Subjectivity: Theories of the Self from Freud to Haraway
What am I referring to when I say "I"? This little word is so easy to use in daily life, yet it has become the focus of intense theoretical debate. Where does my sense of self come from? Does it arise spontaneously or is it created by the media or society?
This concern with the self, with our subjectivity, is now our main point of reference in Western societies. How has it come to be so important, and what are the different ways in which we can approach an understanding of the self? Nick Mansfield explores how our notions of subjectivity have developed over the past century. Analyzing the work of key modern and postmodern theorists such as Freud, Foucault, Nietzsche, Lacan, Kristeva, Deleuze and Guattari, and Haraway, he shows how subjectivity is central to debates in contemporary culture, including gender, sexuality, ethnicity, postmodernism, and technology.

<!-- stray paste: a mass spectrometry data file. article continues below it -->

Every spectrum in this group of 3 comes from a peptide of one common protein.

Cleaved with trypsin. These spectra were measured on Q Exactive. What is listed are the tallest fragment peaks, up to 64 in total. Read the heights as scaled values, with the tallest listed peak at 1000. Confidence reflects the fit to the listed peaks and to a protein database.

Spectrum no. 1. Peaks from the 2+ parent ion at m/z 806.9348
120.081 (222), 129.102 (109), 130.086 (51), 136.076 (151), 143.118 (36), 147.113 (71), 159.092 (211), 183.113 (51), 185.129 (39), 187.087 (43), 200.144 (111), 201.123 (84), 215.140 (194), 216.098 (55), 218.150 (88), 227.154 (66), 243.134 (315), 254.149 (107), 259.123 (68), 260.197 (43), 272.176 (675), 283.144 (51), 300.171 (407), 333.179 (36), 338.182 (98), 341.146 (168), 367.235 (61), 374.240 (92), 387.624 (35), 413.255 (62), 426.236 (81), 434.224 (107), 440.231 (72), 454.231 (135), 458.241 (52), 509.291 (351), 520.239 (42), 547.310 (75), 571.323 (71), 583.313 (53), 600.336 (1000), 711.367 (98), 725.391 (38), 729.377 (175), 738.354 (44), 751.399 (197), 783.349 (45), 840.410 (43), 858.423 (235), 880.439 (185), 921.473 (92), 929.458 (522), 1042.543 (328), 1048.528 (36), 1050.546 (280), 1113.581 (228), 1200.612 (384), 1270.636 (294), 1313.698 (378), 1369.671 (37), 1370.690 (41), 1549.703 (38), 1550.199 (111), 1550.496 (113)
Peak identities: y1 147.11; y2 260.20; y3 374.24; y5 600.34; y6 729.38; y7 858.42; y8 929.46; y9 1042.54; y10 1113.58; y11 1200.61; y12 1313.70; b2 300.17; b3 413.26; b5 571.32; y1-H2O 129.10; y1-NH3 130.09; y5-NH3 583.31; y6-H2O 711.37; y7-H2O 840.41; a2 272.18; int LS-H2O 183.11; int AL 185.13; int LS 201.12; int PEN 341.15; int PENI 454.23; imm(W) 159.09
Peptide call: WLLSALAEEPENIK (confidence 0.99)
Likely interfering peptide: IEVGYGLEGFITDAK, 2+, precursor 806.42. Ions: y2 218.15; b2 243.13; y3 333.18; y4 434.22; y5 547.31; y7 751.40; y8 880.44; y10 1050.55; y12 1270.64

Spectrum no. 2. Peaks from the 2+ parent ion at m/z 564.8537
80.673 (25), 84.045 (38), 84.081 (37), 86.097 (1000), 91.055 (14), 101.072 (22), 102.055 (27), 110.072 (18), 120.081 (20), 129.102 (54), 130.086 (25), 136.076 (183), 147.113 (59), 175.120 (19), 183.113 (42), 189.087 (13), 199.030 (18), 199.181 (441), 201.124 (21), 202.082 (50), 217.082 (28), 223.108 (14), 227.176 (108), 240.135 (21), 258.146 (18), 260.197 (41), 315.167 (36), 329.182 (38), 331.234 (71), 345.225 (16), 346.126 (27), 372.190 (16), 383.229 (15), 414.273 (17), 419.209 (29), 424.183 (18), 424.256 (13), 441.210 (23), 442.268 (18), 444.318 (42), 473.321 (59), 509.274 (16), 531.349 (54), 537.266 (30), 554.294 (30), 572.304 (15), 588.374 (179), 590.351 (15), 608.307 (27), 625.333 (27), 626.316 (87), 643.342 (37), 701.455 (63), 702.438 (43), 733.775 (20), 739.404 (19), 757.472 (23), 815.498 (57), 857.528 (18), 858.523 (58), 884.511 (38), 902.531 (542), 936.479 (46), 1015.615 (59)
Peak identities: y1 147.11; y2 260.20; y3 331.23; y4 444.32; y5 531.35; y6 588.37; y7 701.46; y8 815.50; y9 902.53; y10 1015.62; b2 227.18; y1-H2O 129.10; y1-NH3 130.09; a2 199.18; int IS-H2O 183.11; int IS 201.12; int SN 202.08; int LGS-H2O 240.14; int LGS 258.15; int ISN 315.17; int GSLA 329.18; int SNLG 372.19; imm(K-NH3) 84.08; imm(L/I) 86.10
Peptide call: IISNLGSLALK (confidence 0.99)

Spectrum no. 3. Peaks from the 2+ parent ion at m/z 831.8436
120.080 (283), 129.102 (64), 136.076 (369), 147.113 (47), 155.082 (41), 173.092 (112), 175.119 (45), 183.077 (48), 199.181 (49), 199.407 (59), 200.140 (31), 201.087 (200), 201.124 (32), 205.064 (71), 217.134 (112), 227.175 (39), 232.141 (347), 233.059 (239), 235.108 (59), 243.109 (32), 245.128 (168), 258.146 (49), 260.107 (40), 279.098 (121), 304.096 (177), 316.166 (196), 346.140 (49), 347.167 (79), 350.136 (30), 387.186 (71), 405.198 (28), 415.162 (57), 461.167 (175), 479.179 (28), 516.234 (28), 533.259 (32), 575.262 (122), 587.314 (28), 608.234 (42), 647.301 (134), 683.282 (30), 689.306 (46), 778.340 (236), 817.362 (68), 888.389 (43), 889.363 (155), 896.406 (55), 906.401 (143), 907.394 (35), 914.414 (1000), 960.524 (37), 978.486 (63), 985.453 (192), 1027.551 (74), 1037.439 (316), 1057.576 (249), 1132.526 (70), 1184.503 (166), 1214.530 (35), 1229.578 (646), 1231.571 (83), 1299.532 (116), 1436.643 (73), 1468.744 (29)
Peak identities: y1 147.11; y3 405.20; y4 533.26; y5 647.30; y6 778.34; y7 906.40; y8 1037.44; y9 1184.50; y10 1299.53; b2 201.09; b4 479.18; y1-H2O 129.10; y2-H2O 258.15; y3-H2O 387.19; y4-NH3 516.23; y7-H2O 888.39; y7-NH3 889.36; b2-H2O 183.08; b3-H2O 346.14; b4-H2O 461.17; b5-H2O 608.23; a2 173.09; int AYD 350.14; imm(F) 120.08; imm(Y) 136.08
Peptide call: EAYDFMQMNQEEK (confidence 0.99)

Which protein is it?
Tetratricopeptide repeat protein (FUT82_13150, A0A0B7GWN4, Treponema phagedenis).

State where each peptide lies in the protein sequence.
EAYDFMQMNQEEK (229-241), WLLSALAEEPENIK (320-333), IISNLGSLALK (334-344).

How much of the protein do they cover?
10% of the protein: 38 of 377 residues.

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The free and autonomous Individual
Freud and the split subject
The subject is language
The subject and power
From female imaginary to performativity
Subjectivity as a process
Saving the postOedipal world
The subject and technology
The subject and postmodernism
From perverse to queer